The move after that has put them on the other side of St Luke’s Road, with its dreadful busy traffic. “In some sections it’s a 6-lane road. It’s horrible to drive along, it’s horrible to cycle, it’s horrible to cross as a pedestrian: no one wins.”
St Luke’s Road and New North Road were the worst stretches of the route for their moving house adventure. Many people avoid cycling on these roads, often driving instead. The group helping d’Leafy had safety in numbers. Riding together in a group made them feel safer.
One of the assembled helpers, Michael Lawton, was riding a tall bike – which is literally two bikes welded on top of each other. This tall bike was home-made. It was towing a trailer. When it arrived the group cheered – they had been waiting for Lawton to prove their claim that they could transport the queen bed by bike. Lawton easily loaded their bike trailer with the queen mattress flat across it and strapped a heavy desk on top. Teva Chonon had already secured the queen bed base upright on its side on his bike trailer.
D’Leafy points out that we can do more by bike than most people realise, “myself included, and if it were safe enough then more people would choose to give it a go. But if it’s not safe then for most people there is no choice.”
Studies show that protected cycleways make streets safer for all people who use them – including drivers and pedestrians. This means that investing in a safe cycle network is beneficial for everyone – and will help the Council to reach their target of Vision Zero; a goal for zero road deaths or serious injuries by 2050.
“We know how to design our streets so that people don’t get hurt, so of course we should do that. To keep our tamariki, our whānau, our kaumātua safe. Isn’t that the most important thing?”
When the assembled convoy was loaded up and ready to go, they paused for a safety briefing: bunch up at red lights, wait for each other at the top of hills, make sure to stay together on St Lukes Road. D’Leafy was the leader, and Carol Green was the tail – she would stay at the back of the group and help if anyone had any problems.
The convoy set off. The first challenge was the Don Croot climb, a steep section up onto Western Springs Road. Most of the group made it up and assembled at the top. It started to lightly drizzle as they waited. Someone had a flat tyre and several people clamoured to help. Once they had reassembled the group set off again, occasionally ringing bells and whooping with glee. Onlookers cheered for them from across the road. In no time at all the convoy reached the new house with happy calls of “we made it!” Time for pizza, cake, and hot cups of tea.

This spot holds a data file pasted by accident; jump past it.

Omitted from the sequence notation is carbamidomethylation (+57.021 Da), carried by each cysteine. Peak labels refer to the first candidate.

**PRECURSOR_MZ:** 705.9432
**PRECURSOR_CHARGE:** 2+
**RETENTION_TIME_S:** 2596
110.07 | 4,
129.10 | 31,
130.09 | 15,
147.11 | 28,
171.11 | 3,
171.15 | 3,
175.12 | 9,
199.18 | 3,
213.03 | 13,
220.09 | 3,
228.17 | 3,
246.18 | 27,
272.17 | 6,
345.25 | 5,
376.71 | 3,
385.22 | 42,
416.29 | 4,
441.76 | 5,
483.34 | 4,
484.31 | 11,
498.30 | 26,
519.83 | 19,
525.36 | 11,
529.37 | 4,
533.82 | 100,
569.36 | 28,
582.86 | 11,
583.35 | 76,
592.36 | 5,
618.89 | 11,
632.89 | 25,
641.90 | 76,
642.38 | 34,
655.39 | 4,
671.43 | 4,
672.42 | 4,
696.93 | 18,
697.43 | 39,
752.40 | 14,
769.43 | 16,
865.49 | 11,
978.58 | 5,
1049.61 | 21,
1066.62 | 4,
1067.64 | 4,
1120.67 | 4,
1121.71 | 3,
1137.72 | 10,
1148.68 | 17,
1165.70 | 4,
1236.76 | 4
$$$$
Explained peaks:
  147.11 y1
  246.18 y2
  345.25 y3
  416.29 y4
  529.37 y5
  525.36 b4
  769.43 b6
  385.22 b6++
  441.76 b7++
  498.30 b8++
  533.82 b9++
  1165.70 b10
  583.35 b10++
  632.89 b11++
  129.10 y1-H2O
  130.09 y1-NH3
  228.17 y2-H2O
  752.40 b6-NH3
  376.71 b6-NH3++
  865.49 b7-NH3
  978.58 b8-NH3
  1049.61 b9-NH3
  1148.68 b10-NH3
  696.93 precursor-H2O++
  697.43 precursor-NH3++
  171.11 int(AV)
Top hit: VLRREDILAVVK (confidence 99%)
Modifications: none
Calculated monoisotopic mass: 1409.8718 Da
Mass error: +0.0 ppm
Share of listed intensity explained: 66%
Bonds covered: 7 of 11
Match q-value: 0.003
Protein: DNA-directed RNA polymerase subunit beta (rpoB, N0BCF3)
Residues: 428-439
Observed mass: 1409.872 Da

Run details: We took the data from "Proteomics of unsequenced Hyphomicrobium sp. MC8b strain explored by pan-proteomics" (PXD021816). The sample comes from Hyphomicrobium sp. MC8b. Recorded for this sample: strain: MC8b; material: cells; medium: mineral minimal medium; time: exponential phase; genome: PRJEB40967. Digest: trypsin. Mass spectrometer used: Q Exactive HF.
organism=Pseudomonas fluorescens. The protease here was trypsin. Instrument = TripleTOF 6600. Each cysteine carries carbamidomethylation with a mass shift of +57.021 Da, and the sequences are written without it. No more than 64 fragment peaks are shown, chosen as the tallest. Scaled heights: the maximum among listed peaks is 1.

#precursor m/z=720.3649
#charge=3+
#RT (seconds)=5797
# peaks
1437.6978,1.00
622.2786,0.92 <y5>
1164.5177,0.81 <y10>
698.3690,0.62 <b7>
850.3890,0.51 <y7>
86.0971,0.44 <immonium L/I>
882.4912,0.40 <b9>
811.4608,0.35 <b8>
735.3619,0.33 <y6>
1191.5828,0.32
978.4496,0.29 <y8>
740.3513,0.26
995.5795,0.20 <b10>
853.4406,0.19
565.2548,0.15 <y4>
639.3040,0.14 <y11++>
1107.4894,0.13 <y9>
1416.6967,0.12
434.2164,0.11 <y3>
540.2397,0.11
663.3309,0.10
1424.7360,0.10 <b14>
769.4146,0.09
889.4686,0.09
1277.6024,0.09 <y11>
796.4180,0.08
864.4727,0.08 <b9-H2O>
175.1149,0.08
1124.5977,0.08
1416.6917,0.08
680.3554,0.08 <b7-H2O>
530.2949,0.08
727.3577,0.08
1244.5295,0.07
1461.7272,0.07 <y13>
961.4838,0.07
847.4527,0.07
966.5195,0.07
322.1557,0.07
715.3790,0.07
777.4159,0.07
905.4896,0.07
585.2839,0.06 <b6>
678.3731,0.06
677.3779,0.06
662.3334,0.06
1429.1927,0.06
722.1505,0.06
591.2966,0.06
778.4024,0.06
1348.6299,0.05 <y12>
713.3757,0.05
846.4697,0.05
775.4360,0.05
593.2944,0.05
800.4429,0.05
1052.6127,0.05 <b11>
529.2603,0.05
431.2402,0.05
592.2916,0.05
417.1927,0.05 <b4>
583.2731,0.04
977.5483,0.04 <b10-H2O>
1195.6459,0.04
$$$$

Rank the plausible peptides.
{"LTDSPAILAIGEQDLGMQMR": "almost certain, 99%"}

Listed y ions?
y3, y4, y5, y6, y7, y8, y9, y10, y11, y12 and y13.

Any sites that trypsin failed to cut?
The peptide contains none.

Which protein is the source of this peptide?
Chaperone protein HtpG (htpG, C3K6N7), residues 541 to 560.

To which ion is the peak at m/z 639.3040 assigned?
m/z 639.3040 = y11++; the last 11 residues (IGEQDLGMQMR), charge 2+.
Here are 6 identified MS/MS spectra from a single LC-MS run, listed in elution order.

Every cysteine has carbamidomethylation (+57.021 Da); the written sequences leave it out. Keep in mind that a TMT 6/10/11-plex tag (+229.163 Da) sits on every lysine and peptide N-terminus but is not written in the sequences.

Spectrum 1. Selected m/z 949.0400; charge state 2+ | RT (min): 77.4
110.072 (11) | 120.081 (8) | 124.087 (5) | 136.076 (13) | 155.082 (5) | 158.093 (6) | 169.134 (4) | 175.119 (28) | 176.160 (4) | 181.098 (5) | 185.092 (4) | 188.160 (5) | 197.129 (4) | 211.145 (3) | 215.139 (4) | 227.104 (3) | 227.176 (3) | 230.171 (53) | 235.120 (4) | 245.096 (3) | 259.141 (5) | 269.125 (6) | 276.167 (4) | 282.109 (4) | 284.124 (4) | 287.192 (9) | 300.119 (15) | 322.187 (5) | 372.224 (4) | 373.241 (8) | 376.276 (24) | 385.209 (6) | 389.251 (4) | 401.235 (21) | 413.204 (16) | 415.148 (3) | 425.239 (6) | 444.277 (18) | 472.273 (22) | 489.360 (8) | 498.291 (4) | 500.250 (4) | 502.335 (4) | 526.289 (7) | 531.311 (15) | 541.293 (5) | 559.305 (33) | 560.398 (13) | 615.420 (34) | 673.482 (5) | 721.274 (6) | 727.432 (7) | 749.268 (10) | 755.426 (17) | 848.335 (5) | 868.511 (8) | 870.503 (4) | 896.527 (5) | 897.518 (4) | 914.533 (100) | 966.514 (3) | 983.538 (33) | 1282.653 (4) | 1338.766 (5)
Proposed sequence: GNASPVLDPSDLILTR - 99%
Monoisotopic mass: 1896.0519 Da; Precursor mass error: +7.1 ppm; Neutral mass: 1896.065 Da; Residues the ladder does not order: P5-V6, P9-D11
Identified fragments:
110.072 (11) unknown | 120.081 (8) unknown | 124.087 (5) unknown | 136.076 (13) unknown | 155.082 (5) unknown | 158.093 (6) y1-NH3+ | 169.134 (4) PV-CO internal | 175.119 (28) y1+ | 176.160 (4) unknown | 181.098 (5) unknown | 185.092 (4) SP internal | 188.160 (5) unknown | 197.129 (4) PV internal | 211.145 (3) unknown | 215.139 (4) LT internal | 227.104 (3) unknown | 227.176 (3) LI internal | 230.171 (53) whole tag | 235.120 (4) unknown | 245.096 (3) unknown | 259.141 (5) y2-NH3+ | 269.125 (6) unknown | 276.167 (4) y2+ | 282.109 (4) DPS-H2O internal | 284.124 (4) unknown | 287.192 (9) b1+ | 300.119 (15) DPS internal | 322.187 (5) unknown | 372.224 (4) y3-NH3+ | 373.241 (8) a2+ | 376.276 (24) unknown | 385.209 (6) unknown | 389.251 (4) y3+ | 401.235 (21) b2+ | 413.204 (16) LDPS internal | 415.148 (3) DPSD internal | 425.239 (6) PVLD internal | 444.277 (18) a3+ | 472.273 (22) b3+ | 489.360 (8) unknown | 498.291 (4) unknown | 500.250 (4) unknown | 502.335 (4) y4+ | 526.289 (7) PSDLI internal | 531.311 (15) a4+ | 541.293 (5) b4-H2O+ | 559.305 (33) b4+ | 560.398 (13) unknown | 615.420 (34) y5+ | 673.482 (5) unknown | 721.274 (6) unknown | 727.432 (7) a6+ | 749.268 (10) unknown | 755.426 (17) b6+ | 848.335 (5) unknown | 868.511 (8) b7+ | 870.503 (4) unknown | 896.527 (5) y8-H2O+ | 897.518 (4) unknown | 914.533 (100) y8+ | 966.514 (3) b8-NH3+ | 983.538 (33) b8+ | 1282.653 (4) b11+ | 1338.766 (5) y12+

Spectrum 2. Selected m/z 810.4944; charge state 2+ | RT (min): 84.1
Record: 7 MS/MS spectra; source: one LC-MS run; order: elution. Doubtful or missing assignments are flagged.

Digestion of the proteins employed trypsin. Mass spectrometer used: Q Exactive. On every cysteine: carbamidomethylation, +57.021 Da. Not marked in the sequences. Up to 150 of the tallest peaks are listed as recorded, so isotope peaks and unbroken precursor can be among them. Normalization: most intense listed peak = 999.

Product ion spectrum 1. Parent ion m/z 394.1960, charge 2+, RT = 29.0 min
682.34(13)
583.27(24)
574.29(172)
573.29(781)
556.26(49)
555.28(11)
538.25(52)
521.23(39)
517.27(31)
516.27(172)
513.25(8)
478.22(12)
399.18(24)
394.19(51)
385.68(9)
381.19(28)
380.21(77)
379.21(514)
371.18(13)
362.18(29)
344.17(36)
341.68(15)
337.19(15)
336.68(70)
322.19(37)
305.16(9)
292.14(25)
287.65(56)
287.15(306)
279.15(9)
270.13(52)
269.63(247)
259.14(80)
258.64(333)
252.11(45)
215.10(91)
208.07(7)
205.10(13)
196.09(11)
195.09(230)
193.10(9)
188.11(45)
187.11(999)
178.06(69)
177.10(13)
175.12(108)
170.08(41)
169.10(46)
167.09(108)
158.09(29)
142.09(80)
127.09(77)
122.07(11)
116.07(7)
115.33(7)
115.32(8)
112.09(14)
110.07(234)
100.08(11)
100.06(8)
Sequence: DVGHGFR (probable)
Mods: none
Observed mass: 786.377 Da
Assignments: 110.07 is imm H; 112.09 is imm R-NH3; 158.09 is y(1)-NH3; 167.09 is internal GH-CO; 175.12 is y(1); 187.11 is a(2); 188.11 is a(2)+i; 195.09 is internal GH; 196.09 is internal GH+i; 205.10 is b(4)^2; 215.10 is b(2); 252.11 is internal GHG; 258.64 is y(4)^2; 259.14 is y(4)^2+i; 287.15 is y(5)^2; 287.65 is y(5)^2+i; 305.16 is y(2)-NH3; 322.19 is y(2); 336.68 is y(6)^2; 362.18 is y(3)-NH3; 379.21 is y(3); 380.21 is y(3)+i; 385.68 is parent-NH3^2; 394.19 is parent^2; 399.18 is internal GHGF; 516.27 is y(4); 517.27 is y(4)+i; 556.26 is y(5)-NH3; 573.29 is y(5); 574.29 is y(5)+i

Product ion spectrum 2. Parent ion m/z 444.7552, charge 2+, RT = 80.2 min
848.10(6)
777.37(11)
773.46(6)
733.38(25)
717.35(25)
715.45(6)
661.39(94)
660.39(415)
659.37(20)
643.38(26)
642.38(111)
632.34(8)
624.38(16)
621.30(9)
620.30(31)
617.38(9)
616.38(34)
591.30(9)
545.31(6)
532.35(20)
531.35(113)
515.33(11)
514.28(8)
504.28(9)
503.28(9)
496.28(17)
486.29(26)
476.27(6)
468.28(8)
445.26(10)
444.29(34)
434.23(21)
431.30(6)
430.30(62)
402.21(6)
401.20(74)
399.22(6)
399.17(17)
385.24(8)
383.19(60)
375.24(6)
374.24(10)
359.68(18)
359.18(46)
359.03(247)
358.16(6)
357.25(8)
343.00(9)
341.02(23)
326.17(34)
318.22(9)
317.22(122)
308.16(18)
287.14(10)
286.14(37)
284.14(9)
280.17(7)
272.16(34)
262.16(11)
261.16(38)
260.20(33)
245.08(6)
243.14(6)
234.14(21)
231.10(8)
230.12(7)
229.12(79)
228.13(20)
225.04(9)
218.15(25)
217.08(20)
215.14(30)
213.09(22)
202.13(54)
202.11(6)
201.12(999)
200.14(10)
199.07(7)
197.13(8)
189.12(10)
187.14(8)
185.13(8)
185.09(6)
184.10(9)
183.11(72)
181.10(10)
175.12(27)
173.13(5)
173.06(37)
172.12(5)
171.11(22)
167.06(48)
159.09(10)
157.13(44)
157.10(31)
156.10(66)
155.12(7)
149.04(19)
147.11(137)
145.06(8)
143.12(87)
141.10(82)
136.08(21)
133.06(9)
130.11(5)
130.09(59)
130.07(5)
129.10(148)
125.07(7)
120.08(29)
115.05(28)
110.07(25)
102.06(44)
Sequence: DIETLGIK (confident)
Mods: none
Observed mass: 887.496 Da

“We were able to move by bike largely because we have friends with the right kinds of bikes and trailers to help us. And it was only a 2km trip. Of course this wouldn’t work for everyone. I’m super grateful to all who helped – what a fun adventure! What a cool community!”
Giving people the safety to choose to travel by bike is vital for reducing our transport emissions. Central government declared that we are in a climate emergency in 2020, and Auckland has committed to Te Tāruke-ā-Tāwhiri: Auckland’s Climate Plan. 45% of Auckland’s emissions are from transport, with 79.9% of that coming from light vehicles (mainly cars). Reducing the barriers to walking, cycling, and public transport will be powerful for reducing our region’s emissions.
“Both the Prime Minister and our Mayor acknowledged that the extreme weather we experienced early this year was caused by climate change. Waka Kotahi, Central Government, Auckland Council, Auckland Transport, and Local Boards: they all have the tools they need to empower Aucklanders to get around in ways that are better for the planet. And a huge part of that is giving people a genuine choice to ride a bike.” D’Leafy says Bike Auckland is calling for action to make a safe network of accessible cycleways so that more people can have real choice in how they get around.
You, general member of the public, have an opportunity to make sure that our elected representatives will give people this choice; by considering climate, health and safety when you decide who to vote for. Click here to update your details or enroll.
“If you look at the Auckland Plan it says we should have 70% of the Auckland Cycling Network completed by now. We haven’t gotten anywhere near that. Our decision makers can make progress by following through with planned safety projects such as the New North Road and Symonds Street Upgrade, and completing the roll out of safer speeds. Setting safe 30km/hr speeds on our residential streets is one of the fastest and most affordable ways of making it safe for people to cycle for their trips – and complementing this with protected cycleways along arterials would go a long way towards completing our cycle network. It’s about creating access for everyone.”